Single-Minded: The President and the Ladies of 'The View'
The president made daytime talk-show history. And it was a snooze.
Even Elisabeth Hasselbeck, the shows resident right-winger, had little to add to the conversation aside from a very practiced and impassioned plea for the working poor whose jobs haven't been saved, a keyword the Obama administration has latched on to. The president looked her directly in the eye, which is what you're supposed to do when being attacked, and rattled off his talking points about the growth of the economy and the jobs being created. Hasselbeck nodded her head in agreement (as did I, but still).
"I don't spend a lot of time worrying about me; I spend a lot of time worrying about them," Obama said, sounding a lot like a stay-at-home mom fretting over the fate of her children. Many of those same moms were probably at home watching.
Now, The View obviously isn't This Week, which premieres this Sunday with new host Christiane Amanpour, who is replacing Good Morning America's newest host, George Stephanopoulos, who replaced Diane Sawyer, who herself replaced Charles Gibson as anchor of World News. The face and gender of morning shows, hard-news magazines and Sunday talk shows is clearly shifting, so it's no big stretch to assume that women can ask tough questions when they want to -- and get them answered.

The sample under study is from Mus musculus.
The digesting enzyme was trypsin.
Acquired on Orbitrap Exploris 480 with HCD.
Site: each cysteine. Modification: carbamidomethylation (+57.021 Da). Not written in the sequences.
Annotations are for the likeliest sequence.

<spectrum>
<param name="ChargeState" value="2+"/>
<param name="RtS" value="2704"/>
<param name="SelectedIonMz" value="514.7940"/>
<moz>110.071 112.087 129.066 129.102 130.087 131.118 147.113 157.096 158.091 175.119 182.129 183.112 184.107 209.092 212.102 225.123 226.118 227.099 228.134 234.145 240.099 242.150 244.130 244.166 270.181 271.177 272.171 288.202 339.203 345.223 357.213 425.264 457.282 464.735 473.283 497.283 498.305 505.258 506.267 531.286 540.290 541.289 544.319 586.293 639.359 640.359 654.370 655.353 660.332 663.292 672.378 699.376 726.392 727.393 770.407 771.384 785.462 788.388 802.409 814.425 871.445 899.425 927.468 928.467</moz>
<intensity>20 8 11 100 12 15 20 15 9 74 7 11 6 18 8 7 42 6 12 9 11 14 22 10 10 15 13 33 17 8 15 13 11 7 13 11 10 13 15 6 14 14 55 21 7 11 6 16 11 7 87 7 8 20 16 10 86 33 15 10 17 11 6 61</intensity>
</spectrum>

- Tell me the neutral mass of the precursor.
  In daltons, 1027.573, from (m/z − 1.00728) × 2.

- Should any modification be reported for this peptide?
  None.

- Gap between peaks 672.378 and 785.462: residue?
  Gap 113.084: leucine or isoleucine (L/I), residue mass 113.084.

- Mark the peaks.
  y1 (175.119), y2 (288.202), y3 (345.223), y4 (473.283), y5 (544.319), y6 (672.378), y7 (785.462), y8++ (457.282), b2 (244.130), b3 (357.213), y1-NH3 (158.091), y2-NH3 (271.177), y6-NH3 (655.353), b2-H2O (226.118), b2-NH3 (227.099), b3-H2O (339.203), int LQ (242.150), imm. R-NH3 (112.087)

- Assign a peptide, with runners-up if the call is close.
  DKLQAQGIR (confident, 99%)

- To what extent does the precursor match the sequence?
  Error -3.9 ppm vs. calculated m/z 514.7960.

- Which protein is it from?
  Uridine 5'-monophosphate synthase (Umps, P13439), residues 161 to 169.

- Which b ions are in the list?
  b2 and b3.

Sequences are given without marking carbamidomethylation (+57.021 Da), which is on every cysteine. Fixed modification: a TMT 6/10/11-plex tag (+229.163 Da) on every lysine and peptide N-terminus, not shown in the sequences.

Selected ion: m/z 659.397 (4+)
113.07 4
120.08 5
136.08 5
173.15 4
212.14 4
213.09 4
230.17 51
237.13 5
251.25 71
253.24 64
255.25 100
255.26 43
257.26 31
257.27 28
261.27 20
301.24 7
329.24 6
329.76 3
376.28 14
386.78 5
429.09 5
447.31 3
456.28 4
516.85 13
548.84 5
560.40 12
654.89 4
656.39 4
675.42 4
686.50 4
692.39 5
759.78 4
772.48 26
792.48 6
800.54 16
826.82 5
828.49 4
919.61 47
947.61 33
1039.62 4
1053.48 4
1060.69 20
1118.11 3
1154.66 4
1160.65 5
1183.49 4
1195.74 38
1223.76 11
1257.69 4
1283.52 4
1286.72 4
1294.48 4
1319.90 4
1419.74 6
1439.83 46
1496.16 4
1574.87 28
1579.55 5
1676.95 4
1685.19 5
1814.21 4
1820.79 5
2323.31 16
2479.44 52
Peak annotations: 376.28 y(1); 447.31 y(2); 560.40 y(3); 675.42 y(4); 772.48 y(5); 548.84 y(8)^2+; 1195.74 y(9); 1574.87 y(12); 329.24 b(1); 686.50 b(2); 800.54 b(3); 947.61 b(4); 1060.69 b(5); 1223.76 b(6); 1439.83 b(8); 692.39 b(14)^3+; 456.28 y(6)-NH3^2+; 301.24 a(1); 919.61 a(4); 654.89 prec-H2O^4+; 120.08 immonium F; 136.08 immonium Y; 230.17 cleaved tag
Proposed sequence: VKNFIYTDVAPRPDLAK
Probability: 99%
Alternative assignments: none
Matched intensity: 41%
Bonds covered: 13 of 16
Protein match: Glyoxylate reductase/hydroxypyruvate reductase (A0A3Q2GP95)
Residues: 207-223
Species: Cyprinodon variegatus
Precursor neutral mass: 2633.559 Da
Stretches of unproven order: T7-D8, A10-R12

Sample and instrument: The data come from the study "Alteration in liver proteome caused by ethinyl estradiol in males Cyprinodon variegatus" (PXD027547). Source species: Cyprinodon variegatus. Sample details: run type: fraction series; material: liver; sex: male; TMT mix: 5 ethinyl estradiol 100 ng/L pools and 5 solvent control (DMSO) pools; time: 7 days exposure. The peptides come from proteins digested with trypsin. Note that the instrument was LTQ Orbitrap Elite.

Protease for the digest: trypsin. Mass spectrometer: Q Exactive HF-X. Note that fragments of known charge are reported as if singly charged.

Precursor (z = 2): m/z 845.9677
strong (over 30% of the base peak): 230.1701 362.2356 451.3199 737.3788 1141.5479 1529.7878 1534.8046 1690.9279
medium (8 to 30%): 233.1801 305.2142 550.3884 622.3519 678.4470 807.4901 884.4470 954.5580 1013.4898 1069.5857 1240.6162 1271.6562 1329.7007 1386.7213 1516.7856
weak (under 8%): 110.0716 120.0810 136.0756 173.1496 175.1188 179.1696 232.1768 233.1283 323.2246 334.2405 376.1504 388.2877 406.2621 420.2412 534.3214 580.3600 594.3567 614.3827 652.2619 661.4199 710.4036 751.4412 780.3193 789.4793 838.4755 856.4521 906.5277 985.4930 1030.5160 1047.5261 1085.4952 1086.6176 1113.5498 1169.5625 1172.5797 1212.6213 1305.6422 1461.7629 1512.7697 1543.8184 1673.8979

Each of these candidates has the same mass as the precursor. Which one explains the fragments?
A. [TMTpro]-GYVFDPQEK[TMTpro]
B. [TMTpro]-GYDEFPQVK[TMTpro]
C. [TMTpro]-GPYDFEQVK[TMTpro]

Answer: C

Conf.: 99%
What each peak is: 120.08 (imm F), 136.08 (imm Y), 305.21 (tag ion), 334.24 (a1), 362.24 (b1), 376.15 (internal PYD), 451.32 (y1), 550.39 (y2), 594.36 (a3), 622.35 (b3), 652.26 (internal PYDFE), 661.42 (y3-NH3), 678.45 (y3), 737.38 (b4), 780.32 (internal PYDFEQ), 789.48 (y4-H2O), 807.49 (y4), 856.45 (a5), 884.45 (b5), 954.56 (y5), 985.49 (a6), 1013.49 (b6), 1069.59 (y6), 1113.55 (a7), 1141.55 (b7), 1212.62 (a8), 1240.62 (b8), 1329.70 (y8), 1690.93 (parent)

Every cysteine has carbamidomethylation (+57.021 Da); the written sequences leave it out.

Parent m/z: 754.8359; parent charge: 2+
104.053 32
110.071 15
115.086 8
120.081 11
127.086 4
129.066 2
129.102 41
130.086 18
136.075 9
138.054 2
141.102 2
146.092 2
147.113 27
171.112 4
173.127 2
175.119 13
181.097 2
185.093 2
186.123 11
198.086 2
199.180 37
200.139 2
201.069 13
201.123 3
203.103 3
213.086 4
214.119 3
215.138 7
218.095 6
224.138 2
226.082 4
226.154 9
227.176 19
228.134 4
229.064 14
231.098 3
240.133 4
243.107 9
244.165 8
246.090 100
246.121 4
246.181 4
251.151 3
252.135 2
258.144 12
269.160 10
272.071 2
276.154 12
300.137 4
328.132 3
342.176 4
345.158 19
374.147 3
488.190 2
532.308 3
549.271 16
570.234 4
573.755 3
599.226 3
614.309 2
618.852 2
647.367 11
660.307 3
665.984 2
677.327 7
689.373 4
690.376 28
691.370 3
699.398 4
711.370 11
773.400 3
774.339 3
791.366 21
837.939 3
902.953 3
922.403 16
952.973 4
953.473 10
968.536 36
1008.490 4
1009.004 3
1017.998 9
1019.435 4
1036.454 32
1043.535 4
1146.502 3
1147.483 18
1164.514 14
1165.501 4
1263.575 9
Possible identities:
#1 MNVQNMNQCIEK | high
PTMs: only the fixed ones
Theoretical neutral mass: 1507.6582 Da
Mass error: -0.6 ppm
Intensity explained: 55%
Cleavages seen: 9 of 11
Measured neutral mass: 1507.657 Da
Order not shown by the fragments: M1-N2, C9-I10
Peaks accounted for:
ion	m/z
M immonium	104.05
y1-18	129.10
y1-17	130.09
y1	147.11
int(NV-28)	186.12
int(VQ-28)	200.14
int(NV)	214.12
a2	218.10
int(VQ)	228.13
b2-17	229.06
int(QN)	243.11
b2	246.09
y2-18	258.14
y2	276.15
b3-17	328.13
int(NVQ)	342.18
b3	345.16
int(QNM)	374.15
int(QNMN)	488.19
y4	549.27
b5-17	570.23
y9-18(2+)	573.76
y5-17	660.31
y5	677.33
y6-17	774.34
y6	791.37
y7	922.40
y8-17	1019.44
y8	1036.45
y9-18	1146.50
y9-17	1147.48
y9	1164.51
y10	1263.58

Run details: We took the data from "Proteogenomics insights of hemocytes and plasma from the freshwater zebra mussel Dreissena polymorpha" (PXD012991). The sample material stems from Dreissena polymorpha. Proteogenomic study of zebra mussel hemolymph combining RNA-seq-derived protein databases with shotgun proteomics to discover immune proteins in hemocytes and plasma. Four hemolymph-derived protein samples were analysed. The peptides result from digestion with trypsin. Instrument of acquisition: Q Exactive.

I definitely didn't want Thursday's red, white and View hour to devolve into the blowhard four-square that dominates cable news punditry, but I still can't help thinking the co-hosts of The View missed an opportunity not to talk at the president but at least to truly talk to him. Maybe that's impossible now. He did admit that only 10 people have his BlackBerry information, and they never send him anything juicy. The president lives in a bubble.
The women rarely interrupted, allowing Obama to put a period on each one of his thoughts, out of respect for his office -- or his gender -- I don't know. They grilled Nadya Suleman like a fish, and I assume they'd do the same to Mel Gibson. "If you're not sick of us yet, then stick around," joked Walters before a commercial break. With a couch as comfortable as theirs ("Who are we?" asked Whoopi), why would he ever leave?